Yesenia Neri-Diaz Credit: Courtesy Espita Mezcaleria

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Yesenia Neri-Diaz is the woman behind the popular handmade tortillas at Espita Mezcaleria. Crafting the flavorful discs made of corn dough known as masa is in her DNA. “My mom taught me to make masa when I was seven or eight years old in Ahuacuotzingo—a small city in Guerrero, Mexico. We started learning little by little as you can easily get burned,” she says. 

Neri-Diaz’s journey of becoming the head tortillera at Espita was serendipitous. Even though she spent her childhood cooking, she did not necessarily dream about becoming a chef or working in a kitchen. She said the opportunity came by surprise. “I walked past Espita before it opened in 2016, and I saw the ‘Help Wanted’ sign,” she says. I walked in and told the owners that I’ve been making tortillas since I was a little girl. They asked me if I knew how to work a corn grinder, which I did. I’ve been working with them ever since.”

She’s won the hearts of those who work with her. “Yesi is an absolutely indispensable member of our team and a true joy to work with,” says Espita managing partner Josh Phillips. “The pride she takes in her work is beyond that of anyone I’ve ever met. She’s constantly pushing the entire team, chef and myself included, to make the restaurant even better.”

He’s not the only one paying attention to Neri-Diaz’s culinary prowess. She’s currently a finalist for a RAMMY award in the category of “Employee of the Year.” Every year, the D.C.-area restaurant industry looks forward to the awards from the Restaurant Association Metropolitan Washington. Neri-Diaz’s category focuses on a non-managerial front-of-house or back-of-house worker who serves as a model employee by displaying outstanding service, an excellent work ethic, and a positive image.

Neri-Diaz lives in the District with her husband and three daughters. The rest of her family, including her parents, are in Mexico. Like many Latinx, family is a big motivator to work hard and take on more challenges. “To provide for my family was the main motivation to move to this country,” Neri-Diaz says.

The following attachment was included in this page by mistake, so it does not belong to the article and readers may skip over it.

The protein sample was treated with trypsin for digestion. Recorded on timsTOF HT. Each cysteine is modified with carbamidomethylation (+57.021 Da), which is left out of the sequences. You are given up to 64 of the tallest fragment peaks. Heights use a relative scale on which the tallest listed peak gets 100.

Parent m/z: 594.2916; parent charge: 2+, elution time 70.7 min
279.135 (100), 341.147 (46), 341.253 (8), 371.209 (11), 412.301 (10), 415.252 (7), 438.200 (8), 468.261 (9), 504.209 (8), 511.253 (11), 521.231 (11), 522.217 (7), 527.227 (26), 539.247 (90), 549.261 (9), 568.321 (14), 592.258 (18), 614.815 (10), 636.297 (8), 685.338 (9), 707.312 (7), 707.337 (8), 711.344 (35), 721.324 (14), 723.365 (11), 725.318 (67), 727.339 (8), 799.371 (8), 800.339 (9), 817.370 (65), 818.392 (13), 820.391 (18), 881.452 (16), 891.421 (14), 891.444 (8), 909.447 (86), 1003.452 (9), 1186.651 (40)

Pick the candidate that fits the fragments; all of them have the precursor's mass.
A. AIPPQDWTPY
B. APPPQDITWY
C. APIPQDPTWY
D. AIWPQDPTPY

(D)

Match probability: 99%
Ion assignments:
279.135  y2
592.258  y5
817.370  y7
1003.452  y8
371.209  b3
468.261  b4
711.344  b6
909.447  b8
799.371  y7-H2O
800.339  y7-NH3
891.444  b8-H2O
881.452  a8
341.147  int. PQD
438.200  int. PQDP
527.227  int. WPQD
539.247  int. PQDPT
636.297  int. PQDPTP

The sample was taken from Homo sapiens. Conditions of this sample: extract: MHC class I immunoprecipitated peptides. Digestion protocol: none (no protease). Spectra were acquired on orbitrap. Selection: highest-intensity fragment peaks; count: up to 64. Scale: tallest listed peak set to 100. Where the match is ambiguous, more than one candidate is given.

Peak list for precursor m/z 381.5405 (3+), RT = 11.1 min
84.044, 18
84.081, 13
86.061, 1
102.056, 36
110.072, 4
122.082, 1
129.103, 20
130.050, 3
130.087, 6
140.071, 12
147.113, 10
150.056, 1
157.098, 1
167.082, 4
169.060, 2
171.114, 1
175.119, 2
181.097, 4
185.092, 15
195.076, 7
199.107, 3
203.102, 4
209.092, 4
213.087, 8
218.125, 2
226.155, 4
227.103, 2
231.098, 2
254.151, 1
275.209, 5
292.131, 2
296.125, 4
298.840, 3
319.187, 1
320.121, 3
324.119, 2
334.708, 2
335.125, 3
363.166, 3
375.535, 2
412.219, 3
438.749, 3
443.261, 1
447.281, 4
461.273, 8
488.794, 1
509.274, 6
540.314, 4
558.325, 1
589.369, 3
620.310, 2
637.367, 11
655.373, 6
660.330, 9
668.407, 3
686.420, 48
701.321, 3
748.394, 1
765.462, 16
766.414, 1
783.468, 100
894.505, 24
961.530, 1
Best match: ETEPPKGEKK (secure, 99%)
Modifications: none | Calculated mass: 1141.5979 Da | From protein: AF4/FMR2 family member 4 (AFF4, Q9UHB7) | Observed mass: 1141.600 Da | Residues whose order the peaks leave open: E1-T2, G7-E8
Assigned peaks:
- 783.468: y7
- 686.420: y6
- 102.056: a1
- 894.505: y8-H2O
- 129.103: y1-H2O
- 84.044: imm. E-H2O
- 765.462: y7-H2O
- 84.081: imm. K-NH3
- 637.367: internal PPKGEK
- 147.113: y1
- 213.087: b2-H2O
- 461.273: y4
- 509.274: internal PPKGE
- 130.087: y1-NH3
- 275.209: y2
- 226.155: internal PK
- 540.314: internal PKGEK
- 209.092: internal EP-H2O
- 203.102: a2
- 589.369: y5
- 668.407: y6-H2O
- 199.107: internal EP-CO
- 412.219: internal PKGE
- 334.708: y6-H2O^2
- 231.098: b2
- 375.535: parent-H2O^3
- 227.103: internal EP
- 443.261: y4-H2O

Like many immigrants, she finds the language barrier one of her biggest obstacles. One of her biggest current goals is to become proficient in English. “I know that speaking English will open more doors for me,” Neri-Diaz says. She is currently taking English lessons at her daughter’s school, Lincoln Middle School, and practices with her colleagues at the restaurant. 

When asked about how Latin American food is perceived in the U.S., Neri-Diaz says she hopes that people recognize the hard work behind many of these dishes. She wants people to appreciate the art of making the tortillas: “People think this is easy work, but it is not. To work with masa, you need to have knowledge of the corn and technique. There are different textures of corn we work with, and it takes time to learn to master them. It can be very complicated.”

Neri-Diaz has picked up on an increase in people wanting to learn more about working with masa in America. She loves sharing what she knows about Mexican cuisine:  “As a Mexican, it fills me with pride to do something that I learned from my parents back in Mexico, and now I can share with others.”  Her parents are thrilled that their recipes have made it from Guerrero, Mexico, to D.C. “They are very proud of me and excited about my nomination.”